- If your hardy geraniums are starting to look a bit tired, give them a trim at the end of June. This will encourage fresh growth and new flowers.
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In the fruit garden
- If you want to keep birds from eating your ripe fruits, cover them with netting or fleece.
- If you notice woolly aphids on your fruit trees, it’s important to treat the infestation with soap-based spray.
- Tie in new shoots of blackberries, raspberries, loganberries and other cane fruits.
- If you want bigger and better fruits, thin out the congested branches on your fruit trees. Some fruit will naturally be shed (called the ‘June drop’), but you can improve the yield by thinning out the branches.
- If you have plants that are fruiting in containers, it is important to give them a high potash liquid feed to keep them healthy and productive. This will help ensure that your plants continue to bear fruit and remain healthy.
- Peg down strawberry runners from the parent plant. This will create new plants for next year. If you don’t need more plants, simply remove the runners completely.
- Potted blueberry plants should always be watered with rainwater, as the lime in tap water can gradually reduce the acidity of the soil.
Don’t forget the lawn
- If your lawn is looking a little dry, consider raising your lawn mower blades.
- Hot weather can take a toll on your lawn, especially if it is newly seeded or turfed. Be sure to water your lawn frequently during hot weather to keep it healthy and green.
- To tackle the rapid weed growth apply lawn weed killer.
- If you want healthy grass growth feed your lawn with fertiliser.
- Keep your lawn looking sharp by regularly recutting the edges and installing lawn edging.
In the greenhouse
- Raise your vegetables in the greenhouse with tender loving care, including beans, tomatoes, pumpkins, courgettes and sweetcorn. Give them the best chance to grow strong and healthy by planting them out when they’re ready.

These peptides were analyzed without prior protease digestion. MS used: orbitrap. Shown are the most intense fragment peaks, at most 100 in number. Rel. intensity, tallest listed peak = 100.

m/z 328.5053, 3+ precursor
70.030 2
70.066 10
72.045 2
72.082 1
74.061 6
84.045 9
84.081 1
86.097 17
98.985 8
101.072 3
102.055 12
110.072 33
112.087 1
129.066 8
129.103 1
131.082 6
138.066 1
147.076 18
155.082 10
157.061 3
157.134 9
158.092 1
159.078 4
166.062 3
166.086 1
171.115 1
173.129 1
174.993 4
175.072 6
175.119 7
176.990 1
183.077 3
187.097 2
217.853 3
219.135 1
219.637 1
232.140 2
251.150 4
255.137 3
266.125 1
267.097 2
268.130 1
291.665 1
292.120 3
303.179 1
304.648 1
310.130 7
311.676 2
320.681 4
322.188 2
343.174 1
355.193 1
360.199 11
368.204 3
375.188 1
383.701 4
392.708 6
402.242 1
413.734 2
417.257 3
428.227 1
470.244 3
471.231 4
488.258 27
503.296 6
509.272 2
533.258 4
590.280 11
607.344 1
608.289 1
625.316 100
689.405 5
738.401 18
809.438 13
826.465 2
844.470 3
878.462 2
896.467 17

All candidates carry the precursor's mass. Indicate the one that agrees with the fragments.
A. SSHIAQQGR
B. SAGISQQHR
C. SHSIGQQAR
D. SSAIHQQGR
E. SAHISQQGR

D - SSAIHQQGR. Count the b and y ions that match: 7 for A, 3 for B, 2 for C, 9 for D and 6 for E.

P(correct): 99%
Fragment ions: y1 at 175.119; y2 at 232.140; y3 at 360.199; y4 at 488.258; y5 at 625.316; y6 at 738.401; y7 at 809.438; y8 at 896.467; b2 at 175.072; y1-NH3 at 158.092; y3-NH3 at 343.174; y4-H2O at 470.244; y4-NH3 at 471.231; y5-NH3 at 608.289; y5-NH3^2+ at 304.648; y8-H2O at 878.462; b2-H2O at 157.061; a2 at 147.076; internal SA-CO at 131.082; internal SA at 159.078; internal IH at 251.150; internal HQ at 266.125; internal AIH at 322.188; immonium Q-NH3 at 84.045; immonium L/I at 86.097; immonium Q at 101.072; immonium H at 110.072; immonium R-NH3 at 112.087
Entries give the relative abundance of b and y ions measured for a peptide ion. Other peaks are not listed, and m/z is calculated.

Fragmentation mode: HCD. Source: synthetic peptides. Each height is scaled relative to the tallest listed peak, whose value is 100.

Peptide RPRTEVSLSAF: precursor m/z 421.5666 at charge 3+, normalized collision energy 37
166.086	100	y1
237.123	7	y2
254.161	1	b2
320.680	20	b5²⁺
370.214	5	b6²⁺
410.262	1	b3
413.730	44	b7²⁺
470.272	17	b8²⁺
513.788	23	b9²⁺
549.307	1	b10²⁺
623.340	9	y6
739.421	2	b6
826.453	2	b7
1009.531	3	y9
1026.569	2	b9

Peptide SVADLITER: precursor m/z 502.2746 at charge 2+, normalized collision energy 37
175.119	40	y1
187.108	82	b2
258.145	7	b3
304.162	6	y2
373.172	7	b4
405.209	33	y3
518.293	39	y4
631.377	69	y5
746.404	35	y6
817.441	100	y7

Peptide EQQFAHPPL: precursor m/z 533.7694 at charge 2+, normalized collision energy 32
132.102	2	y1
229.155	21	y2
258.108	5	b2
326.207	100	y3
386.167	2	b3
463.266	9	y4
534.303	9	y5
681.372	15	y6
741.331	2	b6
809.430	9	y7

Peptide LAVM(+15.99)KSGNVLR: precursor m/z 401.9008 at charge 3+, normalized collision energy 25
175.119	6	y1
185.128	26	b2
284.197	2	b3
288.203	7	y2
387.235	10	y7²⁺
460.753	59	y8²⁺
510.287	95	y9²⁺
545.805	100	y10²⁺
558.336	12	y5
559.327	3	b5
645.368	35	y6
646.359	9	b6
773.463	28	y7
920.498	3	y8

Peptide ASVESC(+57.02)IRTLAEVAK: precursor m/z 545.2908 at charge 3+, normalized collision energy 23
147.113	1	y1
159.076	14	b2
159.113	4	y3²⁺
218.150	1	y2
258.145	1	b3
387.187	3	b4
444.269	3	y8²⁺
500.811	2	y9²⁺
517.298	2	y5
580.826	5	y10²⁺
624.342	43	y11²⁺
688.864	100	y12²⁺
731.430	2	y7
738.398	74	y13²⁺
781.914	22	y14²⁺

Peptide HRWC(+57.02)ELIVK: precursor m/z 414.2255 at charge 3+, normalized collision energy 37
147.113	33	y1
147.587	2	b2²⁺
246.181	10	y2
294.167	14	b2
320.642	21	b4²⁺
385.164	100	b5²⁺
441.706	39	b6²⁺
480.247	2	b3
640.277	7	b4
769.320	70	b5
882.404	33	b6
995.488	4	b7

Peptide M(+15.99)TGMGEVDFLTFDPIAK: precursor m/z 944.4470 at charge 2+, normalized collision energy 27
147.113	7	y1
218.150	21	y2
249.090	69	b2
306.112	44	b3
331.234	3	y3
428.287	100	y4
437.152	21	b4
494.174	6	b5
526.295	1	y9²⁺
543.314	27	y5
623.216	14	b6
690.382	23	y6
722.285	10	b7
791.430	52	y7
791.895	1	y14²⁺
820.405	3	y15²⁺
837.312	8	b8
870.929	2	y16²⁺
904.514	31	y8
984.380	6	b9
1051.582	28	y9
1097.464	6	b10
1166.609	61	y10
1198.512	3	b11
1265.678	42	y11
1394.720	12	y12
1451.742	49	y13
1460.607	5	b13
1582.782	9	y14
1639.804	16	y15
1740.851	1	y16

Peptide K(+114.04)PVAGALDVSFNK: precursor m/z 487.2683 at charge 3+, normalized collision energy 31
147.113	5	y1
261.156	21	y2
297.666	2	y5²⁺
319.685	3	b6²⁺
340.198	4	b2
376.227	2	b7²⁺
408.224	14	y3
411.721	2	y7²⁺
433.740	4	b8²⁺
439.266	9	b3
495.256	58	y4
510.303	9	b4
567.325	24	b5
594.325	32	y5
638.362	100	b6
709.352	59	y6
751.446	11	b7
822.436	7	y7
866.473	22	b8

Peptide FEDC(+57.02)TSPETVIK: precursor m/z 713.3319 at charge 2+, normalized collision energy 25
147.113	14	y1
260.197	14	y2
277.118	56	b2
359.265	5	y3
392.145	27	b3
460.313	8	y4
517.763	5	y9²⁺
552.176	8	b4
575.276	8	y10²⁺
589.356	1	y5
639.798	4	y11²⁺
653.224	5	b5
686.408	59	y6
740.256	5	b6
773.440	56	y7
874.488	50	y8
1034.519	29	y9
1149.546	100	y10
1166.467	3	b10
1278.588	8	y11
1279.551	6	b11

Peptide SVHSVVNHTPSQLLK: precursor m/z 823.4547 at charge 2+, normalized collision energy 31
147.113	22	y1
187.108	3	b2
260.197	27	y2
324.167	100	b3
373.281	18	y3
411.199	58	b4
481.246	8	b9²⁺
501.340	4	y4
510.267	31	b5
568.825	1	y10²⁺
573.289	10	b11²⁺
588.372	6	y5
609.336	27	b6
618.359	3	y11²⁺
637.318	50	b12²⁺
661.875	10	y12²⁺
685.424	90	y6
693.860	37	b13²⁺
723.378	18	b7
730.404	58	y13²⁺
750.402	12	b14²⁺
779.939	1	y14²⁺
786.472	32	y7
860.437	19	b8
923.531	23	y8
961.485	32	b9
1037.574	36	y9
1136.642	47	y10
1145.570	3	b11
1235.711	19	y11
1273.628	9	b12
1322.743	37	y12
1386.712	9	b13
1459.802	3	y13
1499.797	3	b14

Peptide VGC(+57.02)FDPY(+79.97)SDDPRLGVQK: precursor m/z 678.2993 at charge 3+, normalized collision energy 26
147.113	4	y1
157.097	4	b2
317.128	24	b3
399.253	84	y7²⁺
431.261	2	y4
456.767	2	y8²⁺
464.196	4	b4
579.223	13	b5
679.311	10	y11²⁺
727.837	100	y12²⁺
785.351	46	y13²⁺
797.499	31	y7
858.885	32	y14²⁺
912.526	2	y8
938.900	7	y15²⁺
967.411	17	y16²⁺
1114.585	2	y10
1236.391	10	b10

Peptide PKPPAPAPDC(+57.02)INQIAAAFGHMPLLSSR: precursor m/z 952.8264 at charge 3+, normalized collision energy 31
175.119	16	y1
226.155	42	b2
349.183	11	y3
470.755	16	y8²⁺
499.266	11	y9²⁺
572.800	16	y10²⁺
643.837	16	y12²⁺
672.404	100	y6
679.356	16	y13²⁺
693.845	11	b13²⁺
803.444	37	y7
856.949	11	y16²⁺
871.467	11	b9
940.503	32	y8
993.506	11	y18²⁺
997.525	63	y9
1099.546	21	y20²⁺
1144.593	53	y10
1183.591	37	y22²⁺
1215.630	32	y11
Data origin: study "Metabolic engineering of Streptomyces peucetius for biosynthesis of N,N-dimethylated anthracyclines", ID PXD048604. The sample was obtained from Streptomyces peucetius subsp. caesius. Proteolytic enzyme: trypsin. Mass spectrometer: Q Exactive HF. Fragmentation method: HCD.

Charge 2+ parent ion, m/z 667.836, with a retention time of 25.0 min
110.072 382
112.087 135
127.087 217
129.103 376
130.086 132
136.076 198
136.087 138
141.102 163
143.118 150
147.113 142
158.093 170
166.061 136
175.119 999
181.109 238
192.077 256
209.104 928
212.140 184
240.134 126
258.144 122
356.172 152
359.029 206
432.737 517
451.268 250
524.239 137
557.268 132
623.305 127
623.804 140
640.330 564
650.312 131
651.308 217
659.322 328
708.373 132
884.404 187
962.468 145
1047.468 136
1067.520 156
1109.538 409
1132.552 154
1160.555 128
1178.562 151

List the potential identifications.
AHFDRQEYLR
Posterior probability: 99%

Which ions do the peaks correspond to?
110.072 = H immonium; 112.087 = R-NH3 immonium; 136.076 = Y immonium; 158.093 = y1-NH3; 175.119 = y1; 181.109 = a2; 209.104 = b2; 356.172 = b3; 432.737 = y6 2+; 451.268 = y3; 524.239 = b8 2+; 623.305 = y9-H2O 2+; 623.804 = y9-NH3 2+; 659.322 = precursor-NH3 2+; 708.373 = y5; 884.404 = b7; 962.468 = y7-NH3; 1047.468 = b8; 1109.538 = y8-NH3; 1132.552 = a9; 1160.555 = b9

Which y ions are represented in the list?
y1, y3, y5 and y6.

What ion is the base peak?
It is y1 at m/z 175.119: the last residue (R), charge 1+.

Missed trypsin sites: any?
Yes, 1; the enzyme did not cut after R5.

- To prepare your hanging baskets and pots of summer bedding for transplanting outdoors, harden them off in sheltered spots.
- Now is the time to sow your biennial seeds, such as foxgloves, honesty, wallflowers and sweet rocket, in seed trays
- It is important to water your plants regularly, especially during warm weather. The best time to water them is in the evening or early morning so that the leaves have time to absorb the water and the plant can cool down.
- If you have pests in your greenhouse, such as whitefly or red spider mites, you may want to consider using biological controls.
- Now is the time to take cuttings from your favourite hydrangeas and pelargoniums. By doing this you can ensure that you have an ongoing supply of these lovely plants. Stand them on a bright windowsill or in a greenhouse.
- On hot days, keep your greenhouse cool by shading it and ventilating it.
- Water your greenhouse tomatoes regularly to keep them from splitting or developing blossom end rot.
- This month, take care of your pots with vine weevil control if this pest has been an issue for you in the past. The larvae become active now and can cause problems.
Other gardening jobs for June
- As the weather gets hotter, make sure to water your patio perennials and baskets more frequently. Regularly feed them with a balanced liquid fertiliser every 2-4 weeks.
- To help your plants thrive, it’s important to water them deeply and efficiently. Creating small wells around each plant will allow the water to soak into the soil. This is much more effective than simply wetting the surface, which wastes water and can lead to problems like weed growth and surface rooting that make plants more vulnerable.
- White powdery mildew can be a serious problem for plants. If you see it, remove the affected parts and spray with a fungicide to prevent it from spreading.
- Aphids are a common garden pest. To prevent them from multiplying, it’s important to inspect your plants regularly and rub or spray them off with an insecticide.
- If you have lilies in your garden, be on the lookout for scarlet lily beetles. These destructive pests can quickly decimate a lily patch if left unchecked.
- Make sure to aerate your compost bins every month by turning the compost.